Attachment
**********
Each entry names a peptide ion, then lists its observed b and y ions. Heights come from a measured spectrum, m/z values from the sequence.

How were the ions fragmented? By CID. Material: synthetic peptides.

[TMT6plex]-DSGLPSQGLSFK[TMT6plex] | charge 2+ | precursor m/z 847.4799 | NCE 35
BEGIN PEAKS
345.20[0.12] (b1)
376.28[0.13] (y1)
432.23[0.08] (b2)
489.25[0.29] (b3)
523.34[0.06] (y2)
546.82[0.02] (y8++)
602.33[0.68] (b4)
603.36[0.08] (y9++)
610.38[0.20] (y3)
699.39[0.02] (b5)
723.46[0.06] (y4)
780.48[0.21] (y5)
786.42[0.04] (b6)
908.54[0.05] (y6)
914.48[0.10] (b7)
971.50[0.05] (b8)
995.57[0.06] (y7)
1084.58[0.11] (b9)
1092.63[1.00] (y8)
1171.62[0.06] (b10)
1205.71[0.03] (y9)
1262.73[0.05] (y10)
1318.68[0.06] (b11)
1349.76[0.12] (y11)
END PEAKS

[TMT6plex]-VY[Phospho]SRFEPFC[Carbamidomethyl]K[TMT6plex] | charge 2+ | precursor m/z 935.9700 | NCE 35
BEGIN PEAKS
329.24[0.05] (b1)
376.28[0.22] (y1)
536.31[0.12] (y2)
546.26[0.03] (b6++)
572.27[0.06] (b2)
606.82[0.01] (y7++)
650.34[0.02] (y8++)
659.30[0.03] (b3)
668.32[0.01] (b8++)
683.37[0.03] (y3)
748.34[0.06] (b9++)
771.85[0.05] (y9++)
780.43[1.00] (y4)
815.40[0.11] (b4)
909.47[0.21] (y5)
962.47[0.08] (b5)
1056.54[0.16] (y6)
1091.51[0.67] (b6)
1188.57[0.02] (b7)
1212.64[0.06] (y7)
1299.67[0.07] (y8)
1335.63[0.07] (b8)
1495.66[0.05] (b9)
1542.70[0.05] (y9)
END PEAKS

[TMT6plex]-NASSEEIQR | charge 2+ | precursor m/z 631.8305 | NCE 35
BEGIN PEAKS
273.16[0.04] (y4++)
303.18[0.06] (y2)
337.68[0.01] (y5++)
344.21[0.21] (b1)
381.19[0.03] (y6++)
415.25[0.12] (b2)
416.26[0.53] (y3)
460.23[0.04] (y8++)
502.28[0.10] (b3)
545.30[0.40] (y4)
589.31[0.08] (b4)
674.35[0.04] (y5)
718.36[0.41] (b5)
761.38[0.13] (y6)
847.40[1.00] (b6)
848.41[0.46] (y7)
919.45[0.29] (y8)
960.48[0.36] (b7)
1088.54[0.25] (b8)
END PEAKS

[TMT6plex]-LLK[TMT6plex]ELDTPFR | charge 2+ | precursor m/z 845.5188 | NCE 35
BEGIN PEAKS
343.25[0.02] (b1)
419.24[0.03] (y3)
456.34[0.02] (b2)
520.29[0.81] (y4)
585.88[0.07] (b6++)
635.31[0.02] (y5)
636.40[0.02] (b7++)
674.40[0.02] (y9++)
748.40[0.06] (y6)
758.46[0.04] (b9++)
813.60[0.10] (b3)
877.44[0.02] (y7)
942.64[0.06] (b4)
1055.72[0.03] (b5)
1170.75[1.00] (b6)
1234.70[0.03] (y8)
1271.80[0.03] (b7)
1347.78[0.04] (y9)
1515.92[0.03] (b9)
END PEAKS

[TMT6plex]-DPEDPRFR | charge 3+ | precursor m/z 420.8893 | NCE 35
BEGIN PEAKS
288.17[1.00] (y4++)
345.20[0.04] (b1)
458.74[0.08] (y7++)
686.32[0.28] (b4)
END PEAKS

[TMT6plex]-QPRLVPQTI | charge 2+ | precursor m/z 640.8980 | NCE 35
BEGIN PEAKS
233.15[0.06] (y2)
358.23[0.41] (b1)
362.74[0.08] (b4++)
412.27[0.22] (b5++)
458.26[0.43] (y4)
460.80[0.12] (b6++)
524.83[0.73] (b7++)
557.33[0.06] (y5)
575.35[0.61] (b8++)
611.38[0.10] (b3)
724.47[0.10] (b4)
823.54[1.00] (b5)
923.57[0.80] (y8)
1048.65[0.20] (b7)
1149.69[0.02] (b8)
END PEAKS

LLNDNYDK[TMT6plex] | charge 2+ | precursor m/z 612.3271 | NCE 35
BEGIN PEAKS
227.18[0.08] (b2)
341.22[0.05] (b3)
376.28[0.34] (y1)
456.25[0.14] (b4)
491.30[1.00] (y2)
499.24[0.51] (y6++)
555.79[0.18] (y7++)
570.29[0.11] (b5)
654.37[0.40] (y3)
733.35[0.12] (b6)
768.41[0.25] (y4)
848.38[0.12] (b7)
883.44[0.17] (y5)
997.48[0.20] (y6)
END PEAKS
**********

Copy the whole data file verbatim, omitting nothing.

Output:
Each entry names a peptide ion, then lists its observed b and y ions. Heights come from a measured spectrum, m/z values from the sequence.

How were the ions fragmented? By CID. Material: synthetic peptides.

[TMT6plex]-DSGLPSQGLSFK[TMT6plex] | charge 2+ | precursor m/z 847.4799 | NCE 35
BEGIN PEAKS
345.20[0.12] (b1)
376.28[0.13] (y1)
432.23[0.08] (b2)
489.25[0.29] (b3)
523.34[0.06] (y2)
546.82[0.02] (y8++)
602.33[0.68] (b4)
603.36[0.08] (y9++)
610.38[0.20] (y3)
699.39[0.02] (b5)
723.46[0.06] (y4)
780.48[0.21] (y5)
786.42[0.04] (b6)
908.54[0.05] (y6)
914.48[0.10] (b7)
971.50[0.05] (b8)
995.57[0.06] (y7)
1084.58[0.11] (b9)
1092.63[1.00] (y8)
1171.62[0.06] (b10)
1205.71[0.03] (y9)
1262.73[0.05] (y10)
1318.68[0.06] (b11)
1349.76[0.12] (y11)
END PEAKS

[TMT6plex]-VY[Phospho]SRFEPFC[Carbamidomethyl]K[TMT6plex] | charge 2+ | precursor m/z 935.9700 | NCE 35
BEGIN PEAKS
329.24[0.05] (b1)
376.28[0.22] (y1)
536.31[0.12] (y2)
546.26[0.03] (b6++)
572.27[0.06] (b2)
606.82[0.01] (y7++)
650.34[0.02] (y8++)
659.30[0.03] (b3)
668.32[0.01] (b8++)
683.37[0.03] (y3)
748.34[0.06] (b9++)
771.85[0.05] (y9++)
780.43[1.00] (y4)
815.40[0.11] (b4)
909.47[0.21] (y5)
962.47[0.08] (b5)
1056.54[0.16] (y6)
1091.51[0.67] (b6)
1188.57[0.02] (b7)
1212.64[0.06] (y7)
1299.67[0.07] (y8)
1335.63[0.07] (b8)
1495.66[0.05] (b9)
1542.70[0.05] (y9)
END PEAKS

[TMT6plex]-NASSEEIQR | charge 2+ | precursor m/z 631.8305 | NCE 35
BEGIN PEAKS
273.16[0.04] (y4++)
303.18[0.06] (y2)
337.68[0.01] (y5++)
344.21[0.21] (b1)
381.19[0.03] (y6++)
415.25[0.12] (b2)
416.26[0.53] (y3)
460.23[0.04] (y8++)
502.28[0.10] (b3)
545.30[0.40] (y4)
589.31[0.08] (b4)
674.35[0.04] (y5)
718.36[0.41] (b5)
761.38[0.13] (y6)
847.40[1.00] (b6)
848.41[0.46] (y7)
919.45[0.29] (y8)
960.48[0.36] (b7)
1088.54[0.25] (b8)
END PEAKS

[TMT6plex]-LLK[TMT6plex]ELDTPFR | charge 2+ | precursor m/z 845.5188 | NCE 35
BEGIN PEAKS
343.25[0.02] (b1)
419.24[0.03] (y3)
456.34[0.02] (b2)
520.29[0.81] (y4)
585.88[0.07] (b6++)
635.31[0.02] (y5)
636.40[0.02] (b7++)
674.40[0.02] (y9++)
748.40[0.06] (y6)
758.46[0.04] (b9++)
813.60[0.10] (b3)
877.44[0.02] (y7)
942.64[0.06] (b4)
1055.72[0.03] (b5)
1170.75[1.00] (b6)
1234.70[0.03] (y8)
1271.80[0.03] (b7)
1347.78[0.04] (y9)
1515.92[0.03] (b9)
END PEAKS

[TMT6plex]-DPEDPRFR | charge 3+ | precursor m/z 420.8893 | NCE 35
BEGIN PEAKS
288.17[1.00] (y4++)
345.20[0.04] (b1)
458.74[0.08] (y7++)
686.32[0.28] (b4)
END PEAKS

[TMT6plex]-QPRLVPQTI | charge 2+ | precursor m/z 640.8980 | NCE 35
BEGIN PEAKS
233.15[0.06] (y2)
358.23[0.41] (b1)
362.74[0.08] (b4++)
412.27[0.22] (b5++)
458.26[0.43] (y4)
460.80[0.12] (b6++)
524.83[0.73] (b7++)
557.33[0.06] (y5)
575.35[0.61] (b8++)
611.38[0.10] (b3)
724.47[0.10] (b4)
823.54[1.00] (b5)
923.57[0.80] (y8)
1048.65[0.20] (b7)
1149.69[0.02] (b8)
END PEAKS

LLNDNYDK[TMT6plex] | charge 2+ | precursor m/z 612.3271 | NCE 35
BEGIN PEAKS
227.18[0.08] (b2)
341.22[0.05] (b3)
376.28[0.34] (y1)
456.25[0.14] (b4)
491.30[1.00] (y2)
499.24[0.51] (y6++)
555.79[0.18] (y7++)
570.29[0.11] (b5)
654.37[0.40] (y3)
733.35[0.12] (b6)
768.41[0.25] (y4)
848.38[0.12] (b7)
883.44[0.17] (y5)
997.48[0.20] (y6)
END PEAKS